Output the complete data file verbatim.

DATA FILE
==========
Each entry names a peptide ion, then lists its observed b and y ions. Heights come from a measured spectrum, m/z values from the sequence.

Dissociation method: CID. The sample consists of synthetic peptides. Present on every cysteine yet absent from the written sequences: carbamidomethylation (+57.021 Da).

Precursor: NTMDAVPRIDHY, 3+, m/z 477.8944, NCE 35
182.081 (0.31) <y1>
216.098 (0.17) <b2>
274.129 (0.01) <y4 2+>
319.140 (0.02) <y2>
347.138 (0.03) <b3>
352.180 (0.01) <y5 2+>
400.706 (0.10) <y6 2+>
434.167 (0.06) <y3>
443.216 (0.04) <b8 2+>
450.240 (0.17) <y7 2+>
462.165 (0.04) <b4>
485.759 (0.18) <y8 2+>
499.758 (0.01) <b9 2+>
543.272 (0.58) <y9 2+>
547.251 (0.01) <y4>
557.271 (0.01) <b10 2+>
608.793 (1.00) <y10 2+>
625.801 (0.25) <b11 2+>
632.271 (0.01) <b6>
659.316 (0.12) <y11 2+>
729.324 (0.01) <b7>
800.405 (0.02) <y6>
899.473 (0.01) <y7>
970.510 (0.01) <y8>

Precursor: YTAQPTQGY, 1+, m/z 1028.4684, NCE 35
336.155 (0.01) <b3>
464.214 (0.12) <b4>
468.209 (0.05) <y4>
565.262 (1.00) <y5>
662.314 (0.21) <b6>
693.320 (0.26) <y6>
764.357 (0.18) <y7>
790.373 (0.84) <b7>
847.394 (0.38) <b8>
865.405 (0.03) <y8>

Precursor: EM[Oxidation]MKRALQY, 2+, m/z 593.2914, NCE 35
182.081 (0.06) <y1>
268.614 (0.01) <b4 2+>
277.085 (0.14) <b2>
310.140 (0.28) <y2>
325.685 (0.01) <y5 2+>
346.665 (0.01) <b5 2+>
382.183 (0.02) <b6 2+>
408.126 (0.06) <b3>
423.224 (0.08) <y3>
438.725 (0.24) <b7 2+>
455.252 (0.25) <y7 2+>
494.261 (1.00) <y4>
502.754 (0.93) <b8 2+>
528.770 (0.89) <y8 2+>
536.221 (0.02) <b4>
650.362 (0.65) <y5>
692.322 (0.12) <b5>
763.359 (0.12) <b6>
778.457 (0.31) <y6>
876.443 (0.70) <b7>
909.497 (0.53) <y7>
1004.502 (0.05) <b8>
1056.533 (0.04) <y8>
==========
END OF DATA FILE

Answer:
Each entry names a peptide ion, then lists its observed b and y ions. Heights come from a measured spectrum, m/z values from the sequence.

Dissociation method: CID. The sample consists of synthetic peptides. Present on every cysteine yet absent from the written sequences: carbamidomethylation (+57.021 Da).

Precursor: NTMDAVPRIDHY, 3+, m/z 477.8944, NCE 35
182.081 (0.31) <y1>
216.098 (0.17) <b2>
274.129 (0.01) <y4 2+>
319.140 (0.02) <y2>
347.138 (0.03) <b3>
352.180 (0.01) <y5 2+>
400.706 (0.10) <y6 2+>
434.167 (0.06) <y3>
443.216 (0.04) <b8 2+>
450.240 (0.17) <y7 2+>
462.165 (0.04) <b4>
485.759 (0.18) <y8 2+>
499.758 (0.01) <b9 2+>
543.272 (0.58) <y9 2+>
547.251 (0.01) <y4>
557.271 (0.01) <b10 2+>
608.793 (1.00) <y10 2+>
625.801 (0.25) <b11 2+>
632.271 (0.01) <b6>
659.316 (0.12) <y11 2+>
729.324 (0.01) <b7>
800.405 (0.02) <y6>
899.473 (0.01) <y7>
970.510 (0.01) <y8>

Precursor: YTAQPTQGY, 1+, m/z 1028.4684, NCE 35
336.155 (0.01) <b3>
464.214 (0.12) <b4>
468.209 (0.05) <y4>
565.262 (1.00) <y5>
662.314 (0.21) <b6>
693.320 (0.26) <y6>
764.357 (0.18) <y7>
790.373 (0.84) <b7>
847.394 (0.38) <b8>
865.405 (0.03) <y8>

Precursor: EM[Oxidation]MKRALQY, 2+, m/z 593.2914, NCE 35
182.081 (0.06) <y1>
268.614 (0.01) <b4 2+>
277.085 (0.14) <b2>
310.140 (0.28) <y2>
325.685 (0.01) <y5 2+>
346.665 (0.01) <b5 2+>
382.183 (0.02) <b6 2+>
408.126 (0.06) <b3>
423.224 (0.08) <y3>
438.725 (0.24) <b7 2+>
455.252 (0.25) <y7 2+>
494.261 (1.00) <y4>
502.754 (0.93) <b8 2+>
528.770 (0.89) <y8 2+>
536.221 (0.02) <b4>
650.362 (0.65) <y5>
692.322 (0.12) <b5>
763.359 (0.12) <b6>
778.457 (0.31) <y6>
876.443 (0.70) <b7>
909.497 (0.53) <y7>
1004.502 (0.05) <b8>
1056.533 (0.04) <y8>